Carrie & Lowell

Sufjan Stevens

Asthmatic Kitty, 2015

REVIEW BY: Benjamin Ray


Difficult and sad, honest and poignant, Carrie & Lowell is the sound of Sufjan Stevens laying bare his soul and confronting his life.

Gone is the ornamentation and drums of previous records; this is simply Stevens and his guitar, with the songs broken up by and occasionally embellished with mournful keyboard swooshes. The lyrics are terse and factual, concerning loss, love, mortality, and family in a relatable way.

The titular Carrie is Stevens’ mother, who passed away in 2012; Lowell is his stepfather and CEO of Asthmatic Kitty. Stevens had filled in gaps in interviews about his history, so we know that he only lived with and saw his mom sporadically due to her mental illnesses and substance abuse, and it has weighed heavy on his soul over the years. Some of the lyrics concern childhood memories, some teenage memories from summers in Oregon (which receives plenty of shoutouts here), with vivid depictions that are not always flattering but always honest.my_heart_sings_the_harmony_web_ad_alt_250

Stevens still has a lyrical flair that can border on the obscure, which makes honest lines like “I forgive you, mother, I can hear you / And I long to be near you / But every road leads to an end” that much more immediate. “Should Have Known Better” is poignant and moving, Stevens’ breathy vocals and trembling guitar undercut with quietly soaring background vocals that are both biographical (“When I was three, three maybe four / She left us at that video store”) and self-critical of hoping for something different than reality (“I should have known better / Nothing can be changed / The past is still the past / The bridge to nowhere / I should have wrote a letter / Explaining what I feel, that empty feeling.”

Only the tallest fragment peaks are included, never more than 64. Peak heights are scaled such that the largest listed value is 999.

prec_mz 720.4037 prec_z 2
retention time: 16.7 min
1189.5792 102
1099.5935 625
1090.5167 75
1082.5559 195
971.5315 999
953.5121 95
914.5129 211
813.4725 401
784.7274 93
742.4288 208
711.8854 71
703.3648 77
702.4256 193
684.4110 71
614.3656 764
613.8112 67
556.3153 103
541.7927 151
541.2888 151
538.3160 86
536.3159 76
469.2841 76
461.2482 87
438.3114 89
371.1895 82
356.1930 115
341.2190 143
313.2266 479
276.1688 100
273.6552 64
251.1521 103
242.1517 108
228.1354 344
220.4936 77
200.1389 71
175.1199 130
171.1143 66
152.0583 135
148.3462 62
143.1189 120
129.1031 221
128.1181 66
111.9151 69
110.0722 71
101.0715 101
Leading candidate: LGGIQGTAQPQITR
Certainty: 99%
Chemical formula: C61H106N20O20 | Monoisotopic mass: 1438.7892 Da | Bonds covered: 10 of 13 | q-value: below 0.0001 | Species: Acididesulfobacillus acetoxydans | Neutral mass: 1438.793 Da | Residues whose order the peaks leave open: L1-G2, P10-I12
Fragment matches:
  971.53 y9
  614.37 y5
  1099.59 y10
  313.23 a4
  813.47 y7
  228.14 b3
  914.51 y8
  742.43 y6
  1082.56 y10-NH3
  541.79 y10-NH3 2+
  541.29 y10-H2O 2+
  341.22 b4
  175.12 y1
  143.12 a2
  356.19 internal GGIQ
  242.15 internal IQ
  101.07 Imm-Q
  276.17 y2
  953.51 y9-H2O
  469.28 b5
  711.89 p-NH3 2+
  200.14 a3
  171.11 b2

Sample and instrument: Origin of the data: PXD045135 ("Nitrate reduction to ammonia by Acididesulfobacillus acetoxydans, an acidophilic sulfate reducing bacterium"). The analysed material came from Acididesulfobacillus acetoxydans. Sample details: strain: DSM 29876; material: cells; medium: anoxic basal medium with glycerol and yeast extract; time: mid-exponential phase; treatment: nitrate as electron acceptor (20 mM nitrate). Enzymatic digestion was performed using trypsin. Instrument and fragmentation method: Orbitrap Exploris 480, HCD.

Much of the music is subsumed under the weighty lyrics by design, which isn’t to detract from its power; simplicity in folk music has always been a strength, because a solid melody and moving lyrics need no ornamentation. On the flip side, this means individual songs rarely stand out on musical merits, other than a lick here or a turn of phrase there. An exception may be the relatively brief “Eugene,” which is full of childhood details (“Lemon yogurt, remember I pulled at your shirt / I dropped the ashtray on the floor / I just wanted to be near you / Emerald Park, wonders never cease  / The man who taught me to swim, he couldn't quite say my first name / Like a Father he led community water on my head / And he called me Subaru”) that jarringly shift into present-day grief (“Still I pray to what I cannot see / In the sprinkler I mark the evidence known from the start / From the bed near your death, and all the machines that made a mess … What's left is only bittersweet / For the rest of my life, admitting the best is behind me / Now I'm drunk and afraid, wishing the world would go away / What's the point of singing songs / If they'll never even hear you? “

This is not an easy album, nor one you will return to all that often, as it will bum you out in a beautiful way. But when you listen, it will make you think...and then want to call your mom.

Rating: B

User Rating: Not Yet Rated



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